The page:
on Thursday morning, September 17, from La Fayette, Ga., in the direction of Chattanooga. We bivouacked for the night on Pea Vine Creek, and resumed the march next morning, with Bate's brigade in front, Clayton's following, and Brown's in rear, the column taking the direction to Thedford's Ford, on the West Chickamauga.
Arriving during the afternoon of Friday, the 18th, within a mile or less of the ford, Major-General Buckner directed me to occupy the high ground in its vicinity commanding the approaches to it, but not to bring on an engagement with the enemy, who were near at hand, unless necessary. With the aid of Major Nocquet, of the Engineers, Bate's and Clayton's brigades, with their batteries, were placed in position on the wooded heights, respectively, below and above the ford, Brown's being drawn up in reserve in rear of Clayton's. The Eufaula Battery, Captain Oliver commanding and Caswell's battalion of sharpshooters, both of Bate's brigade, opened fire upon the enemy in the direction of Alexander's Bridge, who soon retired. Three companies from Clayton's brigade were then sent across the stream to occupy as skirmishers, a wooded hill beyond, and after nightfall his entire brigade crossed.
Early Saturday morning, the 19th, the other two brigades passed over and formed in rear of Clayton's. The commanding general coming up soon after, and receiving information that the troops which had crossed the stream lower down had advanced and established their line in front of and nearly at right angles to Preston's whose division had passed the stream above and was then on my left, General Buckner directed me to move forward and form on the left of this line. This was done, Clayton forming on the left of McNair, whose brigade constituted part of an impromptu division, commanded by Brig. General B. R. Johnson, Brown and Bate in rear. Preston's division was then formed on my left, also in three lines, all fronting nearly or quite to the west. While in this position the Eufaula Battery (3-inch rifled guns) was sent forward, by General Buckner's order, as I was informed, and opened fire on the enemy's position in front. The enemy replied with shell and round shot, wounding a few of our men. A subsequent change, made also by order of General Buckner, moved us a space equal to brigade front directly to the right. Soon after making this charge of position, and, as I supposed, near noon, Major Pollok B. Lee brought me an order from the commanding general to move to the point where firing had commenced, which seemed to be a considerable distance to the right and somewhat to the rear of us.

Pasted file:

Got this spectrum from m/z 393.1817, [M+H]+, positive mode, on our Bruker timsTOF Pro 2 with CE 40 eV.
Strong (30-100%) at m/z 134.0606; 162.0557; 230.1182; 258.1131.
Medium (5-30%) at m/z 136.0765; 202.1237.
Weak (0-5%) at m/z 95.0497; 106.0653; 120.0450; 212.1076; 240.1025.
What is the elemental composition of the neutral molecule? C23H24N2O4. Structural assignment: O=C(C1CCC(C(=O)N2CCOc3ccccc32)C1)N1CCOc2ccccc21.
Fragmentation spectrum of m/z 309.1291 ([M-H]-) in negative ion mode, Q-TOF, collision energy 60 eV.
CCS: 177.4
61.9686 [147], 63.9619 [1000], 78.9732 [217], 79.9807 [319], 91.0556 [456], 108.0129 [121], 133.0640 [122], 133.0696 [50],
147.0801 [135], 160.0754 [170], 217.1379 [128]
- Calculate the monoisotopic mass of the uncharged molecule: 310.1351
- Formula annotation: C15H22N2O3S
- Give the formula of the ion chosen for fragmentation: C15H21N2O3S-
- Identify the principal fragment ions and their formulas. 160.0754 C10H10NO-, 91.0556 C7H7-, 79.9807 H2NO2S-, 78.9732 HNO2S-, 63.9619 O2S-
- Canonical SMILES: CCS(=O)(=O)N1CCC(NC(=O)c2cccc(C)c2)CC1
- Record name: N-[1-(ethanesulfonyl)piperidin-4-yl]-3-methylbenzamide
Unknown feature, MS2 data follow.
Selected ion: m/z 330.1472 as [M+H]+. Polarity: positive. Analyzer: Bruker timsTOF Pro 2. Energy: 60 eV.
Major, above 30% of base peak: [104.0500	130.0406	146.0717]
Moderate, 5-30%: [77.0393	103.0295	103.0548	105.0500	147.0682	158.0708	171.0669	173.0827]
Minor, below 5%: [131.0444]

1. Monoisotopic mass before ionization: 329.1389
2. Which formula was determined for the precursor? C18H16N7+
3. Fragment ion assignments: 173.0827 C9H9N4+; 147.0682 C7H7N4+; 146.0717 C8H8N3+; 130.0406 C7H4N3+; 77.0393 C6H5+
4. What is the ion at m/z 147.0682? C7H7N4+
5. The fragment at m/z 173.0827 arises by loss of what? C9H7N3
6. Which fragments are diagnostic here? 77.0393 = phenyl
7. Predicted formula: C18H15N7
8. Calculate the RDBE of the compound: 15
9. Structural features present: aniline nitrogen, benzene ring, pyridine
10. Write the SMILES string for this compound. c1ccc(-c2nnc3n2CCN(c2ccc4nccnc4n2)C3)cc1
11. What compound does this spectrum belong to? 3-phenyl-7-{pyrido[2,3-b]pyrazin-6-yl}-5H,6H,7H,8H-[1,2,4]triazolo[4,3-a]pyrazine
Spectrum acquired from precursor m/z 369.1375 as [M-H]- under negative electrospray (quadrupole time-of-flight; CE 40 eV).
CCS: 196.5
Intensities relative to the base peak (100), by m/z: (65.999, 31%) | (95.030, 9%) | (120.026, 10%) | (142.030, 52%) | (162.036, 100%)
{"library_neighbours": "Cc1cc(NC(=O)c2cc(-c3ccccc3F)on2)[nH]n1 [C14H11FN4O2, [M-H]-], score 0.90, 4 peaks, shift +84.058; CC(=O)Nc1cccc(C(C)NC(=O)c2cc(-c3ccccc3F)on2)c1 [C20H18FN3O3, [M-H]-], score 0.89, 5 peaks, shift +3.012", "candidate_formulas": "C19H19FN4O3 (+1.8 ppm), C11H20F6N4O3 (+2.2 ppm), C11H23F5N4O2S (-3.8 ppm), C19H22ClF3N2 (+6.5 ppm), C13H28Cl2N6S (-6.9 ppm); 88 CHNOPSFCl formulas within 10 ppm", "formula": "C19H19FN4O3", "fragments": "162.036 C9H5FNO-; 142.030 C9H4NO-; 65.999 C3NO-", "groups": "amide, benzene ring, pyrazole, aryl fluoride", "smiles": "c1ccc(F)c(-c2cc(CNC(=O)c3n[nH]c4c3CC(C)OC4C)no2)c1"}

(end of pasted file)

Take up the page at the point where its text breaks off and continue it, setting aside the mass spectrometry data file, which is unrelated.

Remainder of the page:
Before moving, I went to General Bragg himself, who was near by, in order to get more specific directions. He informed me that Walker was engaged on the right, was much cut up, and the enemy threatening to turn his flank; that General Polk was in command on that wing and that I must be governed by circumstances. Moving by the right flank in the direction indicated, from half a mile to a mile, we arrived near a corn-field, beyond which the heaviest firing was heard. Messengers were sent in search of General Polk, but without success, and fearing to lose too much time, I determined to move upon the enemy across this corn-field. Lieutenant W. B. Richmond, aide to General Polk, confirmed me in this design. He came up in search of the general himself, and told me that from
what he knew of the nature of the ground and situation of the enemy, a better point at which to attack them could not be found. Accordingly, Brigadier-General Clayton was directed to advance, and it is